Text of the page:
This topic is not only important in how you pay the person that you’re hiring but especially important during tax season because it makes a difference in how the worker will pay taxes.
Employees are paid a salary or an hourly wage with possible overtime. They are taxed on their income when you, the employer, withhold federal and state income taxes as well as FICA taxes from their paychecks.
For an independent contractor, on the other hand, you do NOT withhold federal or state taxes or FICA from the amount you pay them. The independent contractor will pay their own income taxes, also known as self-employment taxes.
Distinguishing Employee and Independent Contractor
The IRS defines an employee as an individual hired by a business to perform work at the instruction of the employer (business owner). The IRS defines an independent contractor as an independent business owner who runs their own business and performs services for another business.
To better distinguish between the two, the IRS provides guidelines in the form of 3 categories:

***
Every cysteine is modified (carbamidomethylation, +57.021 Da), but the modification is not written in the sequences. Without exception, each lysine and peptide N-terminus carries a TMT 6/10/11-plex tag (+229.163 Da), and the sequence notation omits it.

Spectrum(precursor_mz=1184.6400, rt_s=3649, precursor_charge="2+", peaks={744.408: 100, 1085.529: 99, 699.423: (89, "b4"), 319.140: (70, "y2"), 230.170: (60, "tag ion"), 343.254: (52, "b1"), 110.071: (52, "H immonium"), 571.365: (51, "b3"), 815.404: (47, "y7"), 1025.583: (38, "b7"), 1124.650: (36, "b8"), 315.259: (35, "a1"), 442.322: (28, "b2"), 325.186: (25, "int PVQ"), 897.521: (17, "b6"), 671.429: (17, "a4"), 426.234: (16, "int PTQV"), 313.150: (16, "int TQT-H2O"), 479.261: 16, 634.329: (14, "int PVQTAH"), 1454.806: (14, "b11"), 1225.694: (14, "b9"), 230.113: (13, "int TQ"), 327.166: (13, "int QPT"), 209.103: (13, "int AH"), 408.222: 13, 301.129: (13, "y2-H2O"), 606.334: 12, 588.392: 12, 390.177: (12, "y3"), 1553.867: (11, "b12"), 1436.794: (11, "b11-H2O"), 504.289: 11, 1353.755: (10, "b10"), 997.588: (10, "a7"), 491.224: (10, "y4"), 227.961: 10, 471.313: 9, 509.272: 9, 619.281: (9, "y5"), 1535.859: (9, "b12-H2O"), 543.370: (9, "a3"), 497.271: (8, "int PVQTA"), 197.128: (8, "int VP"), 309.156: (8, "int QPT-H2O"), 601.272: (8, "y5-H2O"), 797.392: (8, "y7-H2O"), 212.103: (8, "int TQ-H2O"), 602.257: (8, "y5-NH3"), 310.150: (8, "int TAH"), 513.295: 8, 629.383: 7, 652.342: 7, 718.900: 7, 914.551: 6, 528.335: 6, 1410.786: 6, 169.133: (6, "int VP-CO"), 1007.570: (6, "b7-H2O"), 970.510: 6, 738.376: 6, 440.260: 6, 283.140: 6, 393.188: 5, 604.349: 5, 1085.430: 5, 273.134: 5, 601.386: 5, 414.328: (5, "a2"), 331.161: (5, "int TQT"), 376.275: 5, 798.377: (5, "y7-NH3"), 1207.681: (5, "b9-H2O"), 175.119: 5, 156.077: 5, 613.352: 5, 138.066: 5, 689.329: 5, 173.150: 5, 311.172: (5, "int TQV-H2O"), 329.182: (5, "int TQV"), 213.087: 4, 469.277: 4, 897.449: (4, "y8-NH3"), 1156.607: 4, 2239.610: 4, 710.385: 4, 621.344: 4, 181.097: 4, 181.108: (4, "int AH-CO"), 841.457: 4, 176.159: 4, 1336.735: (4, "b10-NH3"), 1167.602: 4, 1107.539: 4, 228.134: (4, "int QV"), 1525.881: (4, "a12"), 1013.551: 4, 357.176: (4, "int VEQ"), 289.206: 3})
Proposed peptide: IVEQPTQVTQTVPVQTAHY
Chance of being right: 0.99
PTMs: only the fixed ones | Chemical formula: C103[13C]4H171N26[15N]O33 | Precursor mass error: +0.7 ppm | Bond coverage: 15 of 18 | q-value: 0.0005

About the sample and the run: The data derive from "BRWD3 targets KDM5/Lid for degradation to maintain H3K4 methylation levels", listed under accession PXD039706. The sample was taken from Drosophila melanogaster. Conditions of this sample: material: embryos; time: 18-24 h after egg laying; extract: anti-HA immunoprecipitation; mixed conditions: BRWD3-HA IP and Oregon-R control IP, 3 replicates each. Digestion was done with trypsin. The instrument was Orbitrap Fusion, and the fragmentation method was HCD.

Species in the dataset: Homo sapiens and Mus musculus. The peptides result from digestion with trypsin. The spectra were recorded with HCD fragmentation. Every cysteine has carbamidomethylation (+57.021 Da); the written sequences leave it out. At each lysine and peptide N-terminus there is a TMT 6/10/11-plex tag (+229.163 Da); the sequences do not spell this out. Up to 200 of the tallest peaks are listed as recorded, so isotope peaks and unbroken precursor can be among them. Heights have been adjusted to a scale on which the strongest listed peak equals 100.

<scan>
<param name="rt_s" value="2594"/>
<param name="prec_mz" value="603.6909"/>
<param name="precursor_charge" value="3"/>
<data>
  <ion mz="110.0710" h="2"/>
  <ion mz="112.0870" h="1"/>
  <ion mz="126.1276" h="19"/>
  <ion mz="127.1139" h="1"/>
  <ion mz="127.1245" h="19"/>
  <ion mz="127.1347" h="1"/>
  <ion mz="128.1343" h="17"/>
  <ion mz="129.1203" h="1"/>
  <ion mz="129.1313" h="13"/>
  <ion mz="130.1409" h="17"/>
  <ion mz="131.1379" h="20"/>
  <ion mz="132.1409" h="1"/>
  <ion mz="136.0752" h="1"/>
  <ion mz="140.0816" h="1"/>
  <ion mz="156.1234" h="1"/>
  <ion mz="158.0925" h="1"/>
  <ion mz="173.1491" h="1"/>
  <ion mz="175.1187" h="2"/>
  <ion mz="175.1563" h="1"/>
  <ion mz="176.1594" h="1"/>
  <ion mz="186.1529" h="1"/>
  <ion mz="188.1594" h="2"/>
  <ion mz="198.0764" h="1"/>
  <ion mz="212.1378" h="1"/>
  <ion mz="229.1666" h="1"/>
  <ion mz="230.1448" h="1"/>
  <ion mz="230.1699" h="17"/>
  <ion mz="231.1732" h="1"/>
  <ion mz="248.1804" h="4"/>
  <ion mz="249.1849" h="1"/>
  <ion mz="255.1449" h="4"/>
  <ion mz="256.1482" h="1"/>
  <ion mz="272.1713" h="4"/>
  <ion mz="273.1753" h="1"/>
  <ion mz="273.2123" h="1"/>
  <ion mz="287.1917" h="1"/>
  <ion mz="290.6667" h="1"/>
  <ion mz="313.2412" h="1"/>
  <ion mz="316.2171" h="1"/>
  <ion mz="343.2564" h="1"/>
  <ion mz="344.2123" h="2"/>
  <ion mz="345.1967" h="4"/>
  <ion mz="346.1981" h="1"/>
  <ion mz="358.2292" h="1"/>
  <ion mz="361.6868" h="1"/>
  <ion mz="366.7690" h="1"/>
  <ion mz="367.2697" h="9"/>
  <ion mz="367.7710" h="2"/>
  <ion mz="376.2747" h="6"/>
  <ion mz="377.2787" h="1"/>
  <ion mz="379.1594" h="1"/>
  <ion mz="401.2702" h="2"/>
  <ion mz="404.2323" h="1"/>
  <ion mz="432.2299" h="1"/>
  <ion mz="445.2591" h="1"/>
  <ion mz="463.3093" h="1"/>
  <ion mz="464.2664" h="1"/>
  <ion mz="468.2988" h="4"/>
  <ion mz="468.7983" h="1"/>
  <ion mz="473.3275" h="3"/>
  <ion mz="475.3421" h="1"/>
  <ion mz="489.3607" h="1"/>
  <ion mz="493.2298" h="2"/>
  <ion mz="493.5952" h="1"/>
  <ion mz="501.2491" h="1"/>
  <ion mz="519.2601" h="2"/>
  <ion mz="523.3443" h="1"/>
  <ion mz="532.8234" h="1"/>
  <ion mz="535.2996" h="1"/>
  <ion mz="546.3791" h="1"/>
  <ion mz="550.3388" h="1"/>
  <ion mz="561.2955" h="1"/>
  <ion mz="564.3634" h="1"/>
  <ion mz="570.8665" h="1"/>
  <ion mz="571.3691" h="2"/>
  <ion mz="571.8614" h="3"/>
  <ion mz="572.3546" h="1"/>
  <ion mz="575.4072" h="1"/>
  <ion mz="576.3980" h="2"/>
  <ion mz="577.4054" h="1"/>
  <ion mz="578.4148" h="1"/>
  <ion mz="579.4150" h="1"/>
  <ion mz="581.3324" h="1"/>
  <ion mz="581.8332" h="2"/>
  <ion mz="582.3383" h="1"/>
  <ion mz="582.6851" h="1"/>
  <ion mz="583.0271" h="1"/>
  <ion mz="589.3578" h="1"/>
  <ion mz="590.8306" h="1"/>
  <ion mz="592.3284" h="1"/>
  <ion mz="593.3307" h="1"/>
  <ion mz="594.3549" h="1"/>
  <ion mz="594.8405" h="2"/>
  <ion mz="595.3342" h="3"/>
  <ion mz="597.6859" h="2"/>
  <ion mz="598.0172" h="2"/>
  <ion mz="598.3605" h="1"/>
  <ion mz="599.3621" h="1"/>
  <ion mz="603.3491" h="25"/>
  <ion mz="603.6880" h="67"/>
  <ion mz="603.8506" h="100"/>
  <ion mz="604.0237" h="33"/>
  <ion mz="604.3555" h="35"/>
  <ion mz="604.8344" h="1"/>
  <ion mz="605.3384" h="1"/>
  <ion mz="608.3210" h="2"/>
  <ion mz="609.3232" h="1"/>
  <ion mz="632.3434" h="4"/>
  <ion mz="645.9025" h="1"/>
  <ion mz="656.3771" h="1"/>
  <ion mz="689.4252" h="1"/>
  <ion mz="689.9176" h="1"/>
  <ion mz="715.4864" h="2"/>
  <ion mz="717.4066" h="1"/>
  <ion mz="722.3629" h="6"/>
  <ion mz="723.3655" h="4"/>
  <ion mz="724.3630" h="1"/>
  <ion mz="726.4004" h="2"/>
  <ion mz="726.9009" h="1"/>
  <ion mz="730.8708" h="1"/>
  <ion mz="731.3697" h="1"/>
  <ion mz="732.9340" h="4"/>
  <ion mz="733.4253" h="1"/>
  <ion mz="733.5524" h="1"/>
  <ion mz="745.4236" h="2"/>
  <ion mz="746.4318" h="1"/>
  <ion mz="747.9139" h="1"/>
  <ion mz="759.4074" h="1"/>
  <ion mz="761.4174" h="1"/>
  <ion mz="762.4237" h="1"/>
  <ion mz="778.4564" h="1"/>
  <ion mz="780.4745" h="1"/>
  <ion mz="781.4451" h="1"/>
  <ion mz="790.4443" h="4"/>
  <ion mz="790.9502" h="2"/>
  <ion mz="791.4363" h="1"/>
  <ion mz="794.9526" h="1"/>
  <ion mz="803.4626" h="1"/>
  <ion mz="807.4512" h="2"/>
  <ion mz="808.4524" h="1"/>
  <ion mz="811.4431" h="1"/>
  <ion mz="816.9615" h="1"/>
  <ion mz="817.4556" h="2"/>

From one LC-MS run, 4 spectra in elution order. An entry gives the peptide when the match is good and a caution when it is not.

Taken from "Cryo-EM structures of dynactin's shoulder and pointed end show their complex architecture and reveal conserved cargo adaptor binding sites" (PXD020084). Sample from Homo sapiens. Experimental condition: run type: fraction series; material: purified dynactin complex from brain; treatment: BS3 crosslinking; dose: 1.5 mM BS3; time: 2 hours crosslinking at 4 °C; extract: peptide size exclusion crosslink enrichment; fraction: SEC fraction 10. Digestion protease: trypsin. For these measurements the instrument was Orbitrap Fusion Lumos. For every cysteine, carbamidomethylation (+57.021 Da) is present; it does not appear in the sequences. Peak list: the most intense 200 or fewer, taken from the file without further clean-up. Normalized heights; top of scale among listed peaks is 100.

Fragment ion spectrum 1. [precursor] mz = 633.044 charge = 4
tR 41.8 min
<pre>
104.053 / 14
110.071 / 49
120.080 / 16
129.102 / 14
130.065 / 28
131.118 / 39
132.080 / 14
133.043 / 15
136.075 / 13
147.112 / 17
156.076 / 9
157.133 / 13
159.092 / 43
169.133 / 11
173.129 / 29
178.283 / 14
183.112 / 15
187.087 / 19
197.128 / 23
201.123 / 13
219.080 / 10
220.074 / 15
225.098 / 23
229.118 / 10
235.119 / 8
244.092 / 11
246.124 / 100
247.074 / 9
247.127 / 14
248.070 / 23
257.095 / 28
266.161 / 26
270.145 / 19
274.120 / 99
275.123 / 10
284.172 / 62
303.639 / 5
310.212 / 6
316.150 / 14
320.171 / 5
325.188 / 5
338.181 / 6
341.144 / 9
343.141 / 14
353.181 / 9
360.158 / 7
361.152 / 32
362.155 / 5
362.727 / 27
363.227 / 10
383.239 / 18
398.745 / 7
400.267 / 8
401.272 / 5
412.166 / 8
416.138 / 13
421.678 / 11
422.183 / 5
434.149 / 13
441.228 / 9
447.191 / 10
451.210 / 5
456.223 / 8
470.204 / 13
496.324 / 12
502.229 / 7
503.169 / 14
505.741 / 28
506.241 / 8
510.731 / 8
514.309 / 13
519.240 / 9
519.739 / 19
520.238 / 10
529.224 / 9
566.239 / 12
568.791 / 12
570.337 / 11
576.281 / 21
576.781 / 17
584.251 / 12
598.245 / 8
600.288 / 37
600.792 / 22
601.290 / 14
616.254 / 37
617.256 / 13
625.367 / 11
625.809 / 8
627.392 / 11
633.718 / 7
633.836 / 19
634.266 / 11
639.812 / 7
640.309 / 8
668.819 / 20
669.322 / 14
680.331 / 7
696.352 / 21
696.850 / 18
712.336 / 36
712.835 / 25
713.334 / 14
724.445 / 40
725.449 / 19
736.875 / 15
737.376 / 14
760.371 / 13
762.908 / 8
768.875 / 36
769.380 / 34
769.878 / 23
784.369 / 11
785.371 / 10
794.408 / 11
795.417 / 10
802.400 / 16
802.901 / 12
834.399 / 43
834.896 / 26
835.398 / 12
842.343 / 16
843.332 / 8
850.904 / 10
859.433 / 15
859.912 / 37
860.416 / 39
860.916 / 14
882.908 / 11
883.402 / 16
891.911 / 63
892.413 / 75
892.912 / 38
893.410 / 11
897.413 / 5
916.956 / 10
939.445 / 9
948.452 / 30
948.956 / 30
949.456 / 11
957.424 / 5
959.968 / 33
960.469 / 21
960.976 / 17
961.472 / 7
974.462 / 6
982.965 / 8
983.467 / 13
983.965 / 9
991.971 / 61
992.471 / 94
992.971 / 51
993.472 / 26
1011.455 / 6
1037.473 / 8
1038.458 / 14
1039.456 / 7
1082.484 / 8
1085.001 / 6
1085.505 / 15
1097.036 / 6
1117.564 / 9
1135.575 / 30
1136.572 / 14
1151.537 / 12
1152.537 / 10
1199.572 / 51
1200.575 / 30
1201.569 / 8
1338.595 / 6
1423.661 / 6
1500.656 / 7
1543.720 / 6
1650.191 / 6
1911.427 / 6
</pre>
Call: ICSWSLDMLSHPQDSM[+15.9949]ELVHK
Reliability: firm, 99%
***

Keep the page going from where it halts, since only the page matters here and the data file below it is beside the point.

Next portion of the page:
- Behavioral Control: If the hiring business owner trains the worker as to when, where to work, what equipment to use or where to buy supplies, this may indicate that the worker has little control. Lack of control would mean that he or she is an employee. If the worker sets his own hours, decides where to work and how the work will be done with no training or instruction from the hiring business then this indicates that the worker is probably an independent contractor.
- Financial Control: If the hiring business controls when the work is paid, how they are paid and also reimburses the worker, then that indicates an employer-employee relationship. If the hiring business also decides whether the worker may work for others at the same time, this also indicates an employer-employee relationship.
- Type of Relationship: There may be a contract in place that determines whether the worker is an employee or independent contractor, but this isn’t enough to define the relationship. If a worker gets employee type benefits (sick pay, health insurance), this normally indicates that the worker is an employee. Also if the worker is only employed for a short term on a specific project, this may indicate that he or she is an independent contractor.
The IRS normally errs on the side of defining a worker as an Employee, but if you are unsure whether to classify a worker as an independent contractor or employee, you can file a Form SS-8 to request a determination.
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